Header image
Enter a name
Lateral view of a Male Baetis (Baetidae) (Blue-Winged Olive) Mayfly Dun from Mystery Creek #43 in New York
Blue-winged Olives

Tiny Baetis mayflies are perhaps the most commonly encountered and imitated by anglers on all American trout streams due to their great abundance, widespread distribution, and trout-friendly emergence habits.

Lateral view of a Female Sweltsa borealis (Chloroperlidae) (Boreal Sallfly) Stonefly Adult from Harris Creek in Washington
I was not fishing, but happened to be at an unrelated social event on a hill above this tiny creek (which I never even saw) when this stonefly flew by me. I assume it came from there. Some key characteristics are tricky to follow, but process of elimination ultimately led me to Sweltsa borealis. It is reassuringly similar to this specimen posted by Bob Newell years ago. It is also so strikingly similar to this nymph from the same river system that I'm comfortable identifying that nymph from this adult. I was especially pleased with the closeup photo of four mites parasitizing this one.
27" brown trout, my largest ever. It was the sub-dominant fish in its pool. After this, I hooked the bigger one, but I couldn't land it.
Troutnut is a project started in 2003 by salmonid ecologist Jason "Troutnut" Neuswanger to help anglers and fly tyers unabashedly embrace the entomological side of the sport. Learn more about Troutnut or support the project for an enhanced experience here.

Jmd123 has attached these 7 pictures. The message is below.
Beautiful 12-inch Pine River brookie, my biggest yet from this or any stream!
Notice the fly laying on his side...good thing he's in the net!
Fireweed (Epilobium angustifolium)
Blue vervain (Verbena hastata)
Swamp milkweed (Asclepias incarnata)
American elderberry (Sambucus canadensis - I know, there's a total disconnect between the common and scientific names...)
Bee-balm or wild bergamot (Monarda fistulosa)
Jmd123's profile picture
Oscoda, MI

Posts: 2474
Jmd123 on Jul 21, 2014July 21st, 2014, 7:10 pm EDT
I was just about to give up on trout fishing for this year. I haven't had the opportunities to go much lately because of work, and when I have been out it just hasn't been very productive, just lots of little guys. Well, the Pine River has been owing me a nice one, and tonight it delivered! This nice fat colorful 12" brookie took a #12 Royal Wulff (what else?) but may have been gearing up to take Light Cahills, which filled the air around me as I was heading downstream. Downstream?? Yes, dang it, I had finished my stretch and caught that brookie in the last pool I can fish upstream without having to bushwhack to further habitat, and was ready to go home. Now? Really? Well, I gotta get up for work tomorrow morning (for a change!) but I'm gonna have to make a later trip out there sometime soon to see if I might be missing a feeding frenzy!

Fishing earlier in the evening just yielded 8 or 9 little guys, but the wildflowers on the banks were just spectacular so I couldn't help throwing in a few shots of those too. The Pine is just such a pretty place to fish and at this time of the year the flowers are just about at peak, a few more weeks and things will be really colorful out there! Sadly, I did get munched on pretty seriously by the deer flies tonight, they almost drove me outta there but I persisted and did indeed get rewarded for my effort and perseverance!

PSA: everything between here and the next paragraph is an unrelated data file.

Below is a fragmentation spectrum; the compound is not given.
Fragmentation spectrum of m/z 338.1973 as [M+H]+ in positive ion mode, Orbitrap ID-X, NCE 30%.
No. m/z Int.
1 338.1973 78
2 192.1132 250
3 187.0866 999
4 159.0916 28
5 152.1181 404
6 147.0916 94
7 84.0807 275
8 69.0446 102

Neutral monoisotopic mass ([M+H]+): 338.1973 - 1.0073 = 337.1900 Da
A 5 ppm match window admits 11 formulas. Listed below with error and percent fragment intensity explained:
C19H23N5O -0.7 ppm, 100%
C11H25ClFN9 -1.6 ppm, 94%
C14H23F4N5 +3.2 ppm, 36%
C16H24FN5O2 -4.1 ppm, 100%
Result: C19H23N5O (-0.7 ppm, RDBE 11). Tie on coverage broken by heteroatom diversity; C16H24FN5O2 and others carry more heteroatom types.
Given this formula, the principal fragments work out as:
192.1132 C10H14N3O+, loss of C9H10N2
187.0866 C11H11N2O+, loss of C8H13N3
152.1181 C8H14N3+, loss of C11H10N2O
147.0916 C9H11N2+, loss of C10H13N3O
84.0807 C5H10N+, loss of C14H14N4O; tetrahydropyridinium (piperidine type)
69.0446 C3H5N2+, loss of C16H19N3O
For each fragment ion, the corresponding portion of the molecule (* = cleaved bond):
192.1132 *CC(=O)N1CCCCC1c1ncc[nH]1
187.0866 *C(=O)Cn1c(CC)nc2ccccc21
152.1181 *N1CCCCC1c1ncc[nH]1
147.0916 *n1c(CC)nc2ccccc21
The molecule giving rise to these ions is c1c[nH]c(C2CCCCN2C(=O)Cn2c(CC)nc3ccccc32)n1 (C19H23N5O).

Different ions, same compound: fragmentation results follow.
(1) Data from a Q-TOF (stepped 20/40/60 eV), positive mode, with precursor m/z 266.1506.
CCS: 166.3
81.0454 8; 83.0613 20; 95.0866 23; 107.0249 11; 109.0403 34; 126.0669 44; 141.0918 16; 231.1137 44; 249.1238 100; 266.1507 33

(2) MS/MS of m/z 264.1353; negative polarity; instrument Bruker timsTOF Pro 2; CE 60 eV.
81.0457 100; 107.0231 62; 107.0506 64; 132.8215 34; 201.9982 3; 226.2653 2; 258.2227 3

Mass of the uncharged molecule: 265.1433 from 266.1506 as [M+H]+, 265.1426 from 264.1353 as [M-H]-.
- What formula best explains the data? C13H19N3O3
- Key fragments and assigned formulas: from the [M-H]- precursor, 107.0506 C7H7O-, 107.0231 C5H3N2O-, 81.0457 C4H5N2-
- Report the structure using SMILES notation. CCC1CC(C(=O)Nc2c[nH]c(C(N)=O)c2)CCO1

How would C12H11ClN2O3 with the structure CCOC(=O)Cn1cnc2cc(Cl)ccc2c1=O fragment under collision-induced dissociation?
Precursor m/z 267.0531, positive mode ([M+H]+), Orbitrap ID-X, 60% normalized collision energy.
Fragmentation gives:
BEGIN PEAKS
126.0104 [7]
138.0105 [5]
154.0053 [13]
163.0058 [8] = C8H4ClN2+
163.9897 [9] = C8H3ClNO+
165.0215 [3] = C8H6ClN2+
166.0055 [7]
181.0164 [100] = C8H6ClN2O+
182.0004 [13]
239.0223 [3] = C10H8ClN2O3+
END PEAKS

No matter how big the one you just caught is, there's always a bigger one out there somewhere...
Oldredbarn's profile picture
Novi, MI

Posts: 2600
Oldredbarn on Jul 22, 2014July 22nd, 2014, 1:51 pm EDT
Nice pics, sir...The milkweed reminds me of a field trip my Audubon group took a couple weeks back. At a local nursery a woman has created a large net covered building where she raises butterflies. Its open to the public for tours...Milkweed, of different types, is a host for some of the butterflies, and maybe a food source as well.

She had some clear-winged sphinx moth flying around in there...It was pretty interesting...

Was that fly just lying there or was that fish foul-hooked? Not sure its good form to count the foul-hooked ones...But to each their own. :)

"Even when my best efforts fail it's a satisfying challenge, and that, after all, is the essence of fly fishing." -Chauncy Lively

"Envy not the man who lives beside the river, but the man the river flows through." Joseph T Heywood
Jmd123's profile picture
Oscoda, MI

Posts: 2474
Jmd123 on Jul 22, 2014July 22nd, 2014, 6:51 pm EDT
No Spence, the fish was jaw-hooked, and threw the hook in the net while it was thrashing around. When I saw that I wondered if I had foul-hooked it, but that fly was just lying on the fish's side after being tossed out of it's mouth. Shows just how close it was to getting off!

Milkweed is THE food source for monarch butterflies, as well as a major nectar source for a wide variety of insects. I just love the smell of them in bloom!

No matter how big the one you just caught is, there's always a bigger one out there somewhere...
Partsman's profile picture
bancroft michigan

Posts: 321
Partsman on Jul 24, 2014July 24th, 2014, 12:56 pm EDT
Nice fish and wonderful photos Jonathon, my season has not been that great. Every day off it has been thunderstorms and tornados. Im on vacation this week so of course my back has decided to its time for some big time spasims. I going up tomorrow morning regardless, I can barley walk but maybe that's a good thing make slow down and really study the water.Good fishing, Mike.
Motrout's profile picture
Posts: 319
Motrout on Jul 24, 2014July 24th, 2014, 4:31 pm EDT
Very nice JMD. Thanks for posting.
"I don't know what fly fishing teaches us, but I think it's something we need to know."-John Gierach

Quick Reply

Related Discussions

Last Reply
Troutnut.com is copyright © 2004-2024 (email Jason). privacy policy